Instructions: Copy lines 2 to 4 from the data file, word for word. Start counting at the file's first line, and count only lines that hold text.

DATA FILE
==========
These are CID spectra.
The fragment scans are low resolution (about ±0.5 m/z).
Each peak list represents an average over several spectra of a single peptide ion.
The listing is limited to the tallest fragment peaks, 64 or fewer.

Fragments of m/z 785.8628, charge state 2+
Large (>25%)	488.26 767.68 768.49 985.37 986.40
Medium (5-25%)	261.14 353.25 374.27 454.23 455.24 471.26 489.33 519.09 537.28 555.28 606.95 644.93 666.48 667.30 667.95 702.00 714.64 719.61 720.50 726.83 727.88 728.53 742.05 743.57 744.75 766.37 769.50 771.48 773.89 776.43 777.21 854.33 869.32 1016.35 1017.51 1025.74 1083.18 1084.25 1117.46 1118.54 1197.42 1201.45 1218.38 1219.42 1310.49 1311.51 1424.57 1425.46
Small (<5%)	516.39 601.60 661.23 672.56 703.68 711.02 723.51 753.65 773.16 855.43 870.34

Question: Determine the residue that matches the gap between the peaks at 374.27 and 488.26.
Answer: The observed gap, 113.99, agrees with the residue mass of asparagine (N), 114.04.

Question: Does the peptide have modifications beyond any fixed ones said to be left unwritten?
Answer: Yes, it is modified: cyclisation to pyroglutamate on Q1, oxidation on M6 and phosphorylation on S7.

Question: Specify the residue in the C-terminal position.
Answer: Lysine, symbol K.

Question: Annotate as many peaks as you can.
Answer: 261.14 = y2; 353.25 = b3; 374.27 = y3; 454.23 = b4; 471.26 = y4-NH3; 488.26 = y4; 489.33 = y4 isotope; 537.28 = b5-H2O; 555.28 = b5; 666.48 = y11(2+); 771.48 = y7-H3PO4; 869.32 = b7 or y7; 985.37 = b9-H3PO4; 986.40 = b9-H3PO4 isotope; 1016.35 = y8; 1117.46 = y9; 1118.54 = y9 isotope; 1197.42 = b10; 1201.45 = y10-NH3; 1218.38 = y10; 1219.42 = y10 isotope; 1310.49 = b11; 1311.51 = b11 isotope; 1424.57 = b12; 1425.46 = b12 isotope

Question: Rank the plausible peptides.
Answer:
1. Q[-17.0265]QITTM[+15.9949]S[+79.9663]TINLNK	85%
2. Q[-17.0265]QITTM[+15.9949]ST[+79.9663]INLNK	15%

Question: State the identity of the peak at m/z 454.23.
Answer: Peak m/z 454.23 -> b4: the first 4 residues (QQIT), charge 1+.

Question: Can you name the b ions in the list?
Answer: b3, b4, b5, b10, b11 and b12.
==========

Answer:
The fragment scans are low resolution (about ±0.5 m/z).
Each peak list represents an average over several spectra of a single peptide ion.
The listing is limited to the tallest fragment peaks, 64 or fewer.